Just before crossing the bridge, on the right, there is a stone plaque in front of what is now just a weedy hole in the ground, but used to be the bunker of Chief Artillery Commander Pirot.
As the story goes, the moment he heard the first shot from Vietnamese artillery in the nearby hills, he knew defeat was inevitable and committed suicide. Whether this was out of despair at the inevitable lose of human life that was about to take place, or simply to avoid the humiliation of going back to France and explaining himself, will never be known.
The other bunker is the command quarters where General De Casties and his staff holed up while coordinating their forces during the 57-day siege. Yes, this is where they found the bathtub now on display at the museum. The fact that the French had gone from colonial masters, to animals cowering in an underground den, marked a sea change in their struggle for liberation.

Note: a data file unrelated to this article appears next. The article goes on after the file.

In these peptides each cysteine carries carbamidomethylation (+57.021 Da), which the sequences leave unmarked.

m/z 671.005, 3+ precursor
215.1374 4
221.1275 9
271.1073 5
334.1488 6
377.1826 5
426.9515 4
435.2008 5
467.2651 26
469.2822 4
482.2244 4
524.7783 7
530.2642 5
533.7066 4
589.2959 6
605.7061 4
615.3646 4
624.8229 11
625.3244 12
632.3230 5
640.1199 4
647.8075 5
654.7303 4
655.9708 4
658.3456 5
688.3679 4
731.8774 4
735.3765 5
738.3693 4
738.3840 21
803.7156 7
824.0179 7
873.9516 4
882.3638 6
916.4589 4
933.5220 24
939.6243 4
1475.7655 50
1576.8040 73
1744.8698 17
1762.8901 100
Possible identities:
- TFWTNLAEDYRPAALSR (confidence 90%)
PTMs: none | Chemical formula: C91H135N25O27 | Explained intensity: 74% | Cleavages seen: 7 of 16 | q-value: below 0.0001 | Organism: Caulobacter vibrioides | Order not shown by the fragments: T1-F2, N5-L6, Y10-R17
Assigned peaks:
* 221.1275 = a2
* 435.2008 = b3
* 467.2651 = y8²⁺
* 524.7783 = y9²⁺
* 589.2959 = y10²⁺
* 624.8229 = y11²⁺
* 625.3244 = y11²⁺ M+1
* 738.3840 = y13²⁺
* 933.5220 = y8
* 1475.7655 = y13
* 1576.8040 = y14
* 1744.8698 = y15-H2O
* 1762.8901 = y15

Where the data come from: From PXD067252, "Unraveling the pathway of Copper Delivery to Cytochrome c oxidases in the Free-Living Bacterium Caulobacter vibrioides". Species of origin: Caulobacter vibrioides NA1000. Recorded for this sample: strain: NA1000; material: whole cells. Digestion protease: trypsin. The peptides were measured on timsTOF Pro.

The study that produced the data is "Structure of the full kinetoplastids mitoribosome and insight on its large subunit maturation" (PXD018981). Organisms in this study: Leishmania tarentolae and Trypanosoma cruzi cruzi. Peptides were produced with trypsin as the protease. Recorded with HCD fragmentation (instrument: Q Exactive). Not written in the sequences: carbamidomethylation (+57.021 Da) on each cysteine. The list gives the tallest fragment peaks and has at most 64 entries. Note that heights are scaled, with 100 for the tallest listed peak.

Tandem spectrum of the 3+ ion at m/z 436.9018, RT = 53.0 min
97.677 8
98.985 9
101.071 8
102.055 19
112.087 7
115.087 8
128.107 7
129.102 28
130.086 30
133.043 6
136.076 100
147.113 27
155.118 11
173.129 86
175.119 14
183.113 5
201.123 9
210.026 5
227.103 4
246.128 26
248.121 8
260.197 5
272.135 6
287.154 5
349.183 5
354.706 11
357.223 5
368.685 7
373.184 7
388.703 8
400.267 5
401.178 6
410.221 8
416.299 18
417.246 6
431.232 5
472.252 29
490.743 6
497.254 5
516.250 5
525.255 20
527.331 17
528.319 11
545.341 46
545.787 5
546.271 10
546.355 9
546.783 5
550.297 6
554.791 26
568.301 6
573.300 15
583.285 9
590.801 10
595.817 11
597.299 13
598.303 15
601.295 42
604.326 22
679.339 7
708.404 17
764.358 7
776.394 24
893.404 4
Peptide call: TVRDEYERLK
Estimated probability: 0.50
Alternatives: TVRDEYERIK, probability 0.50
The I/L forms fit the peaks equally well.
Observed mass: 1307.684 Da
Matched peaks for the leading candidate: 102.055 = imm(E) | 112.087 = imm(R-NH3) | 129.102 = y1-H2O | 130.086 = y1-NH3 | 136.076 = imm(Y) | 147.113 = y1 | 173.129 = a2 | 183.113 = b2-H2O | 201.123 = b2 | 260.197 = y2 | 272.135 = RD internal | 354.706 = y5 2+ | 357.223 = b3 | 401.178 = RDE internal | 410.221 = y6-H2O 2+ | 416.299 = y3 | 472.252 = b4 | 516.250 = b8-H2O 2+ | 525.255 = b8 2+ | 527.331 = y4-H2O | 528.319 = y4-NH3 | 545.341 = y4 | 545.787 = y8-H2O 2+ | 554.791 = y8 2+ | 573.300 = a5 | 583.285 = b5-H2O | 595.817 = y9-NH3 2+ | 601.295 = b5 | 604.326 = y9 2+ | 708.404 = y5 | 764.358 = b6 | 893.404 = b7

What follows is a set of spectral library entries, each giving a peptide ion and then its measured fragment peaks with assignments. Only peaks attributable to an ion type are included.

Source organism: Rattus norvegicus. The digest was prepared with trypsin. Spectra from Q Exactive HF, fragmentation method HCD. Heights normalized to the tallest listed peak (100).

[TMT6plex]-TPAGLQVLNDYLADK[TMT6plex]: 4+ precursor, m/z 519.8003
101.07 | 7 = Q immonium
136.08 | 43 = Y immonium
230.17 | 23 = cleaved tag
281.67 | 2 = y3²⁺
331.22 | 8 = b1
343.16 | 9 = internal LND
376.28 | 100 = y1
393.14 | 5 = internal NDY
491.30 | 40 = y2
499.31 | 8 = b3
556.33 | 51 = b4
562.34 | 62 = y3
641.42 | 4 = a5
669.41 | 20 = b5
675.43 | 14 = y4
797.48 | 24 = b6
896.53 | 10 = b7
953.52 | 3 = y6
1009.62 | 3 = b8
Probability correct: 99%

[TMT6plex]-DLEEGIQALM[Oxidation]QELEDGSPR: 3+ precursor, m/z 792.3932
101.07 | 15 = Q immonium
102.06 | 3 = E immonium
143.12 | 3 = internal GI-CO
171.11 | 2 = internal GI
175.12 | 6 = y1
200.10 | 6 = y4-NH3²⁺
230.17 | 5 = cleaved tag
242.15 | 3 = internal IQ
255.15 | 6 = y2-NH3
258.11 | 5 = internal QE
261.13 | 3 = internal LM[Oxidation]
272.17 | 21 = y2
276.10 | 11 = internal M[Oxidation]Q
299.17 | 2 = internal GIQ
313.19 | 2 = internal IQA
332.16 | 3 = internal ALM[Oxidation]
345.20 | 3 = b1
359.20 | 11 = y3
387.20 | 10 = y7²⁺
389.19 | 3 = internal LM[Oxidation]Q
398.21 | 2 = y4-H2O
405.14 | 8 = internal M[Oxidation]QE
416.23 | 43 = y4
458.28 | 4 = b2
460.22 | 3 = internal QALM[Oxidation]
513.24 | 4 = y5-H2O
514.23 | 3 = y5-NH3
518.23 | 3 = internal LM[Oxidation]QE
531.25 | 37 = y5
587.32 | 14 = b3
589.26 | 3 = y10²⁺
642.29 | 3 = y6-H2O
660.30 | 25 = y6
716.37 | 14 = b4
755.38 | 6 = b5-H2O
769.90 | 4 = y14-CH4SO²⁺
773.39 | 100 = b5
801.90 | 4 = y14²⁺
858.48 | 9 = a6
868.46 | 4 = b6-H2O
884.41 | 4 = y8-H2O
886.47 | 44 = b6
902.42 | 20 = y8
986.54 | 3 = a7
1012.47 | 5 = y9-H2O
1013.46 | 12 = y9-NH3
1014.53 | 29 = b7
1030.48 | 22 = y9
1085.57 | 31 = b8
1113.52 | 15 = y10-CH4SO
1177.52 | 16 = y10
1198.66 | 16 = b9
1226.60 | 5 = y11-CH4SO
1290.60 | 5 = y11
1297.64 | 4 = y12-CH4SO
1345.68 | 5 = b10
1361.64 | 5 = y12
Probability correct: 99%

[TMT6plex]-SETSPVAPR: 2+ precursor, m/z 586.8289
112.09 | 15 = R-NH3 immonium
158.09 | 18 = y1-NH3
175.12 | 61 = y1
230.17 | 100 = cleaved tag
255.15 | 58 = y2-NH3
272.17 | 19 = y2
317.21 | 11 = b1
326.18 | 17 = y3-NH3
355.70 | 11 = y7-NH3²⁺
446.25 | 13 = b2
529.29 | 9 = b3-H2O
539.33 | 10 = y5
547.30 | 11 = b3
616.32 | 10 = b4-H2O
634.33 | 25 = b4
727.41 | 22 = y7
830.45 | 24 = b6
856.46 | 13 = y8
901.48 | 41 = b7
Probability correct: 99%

To further illustrate the point, some of the heavy artillery that all that concrete was built in fear of is on display in back of the bunker. The area features some more tanks and memorials, and if you're with a guide you'll probably be taken to see them.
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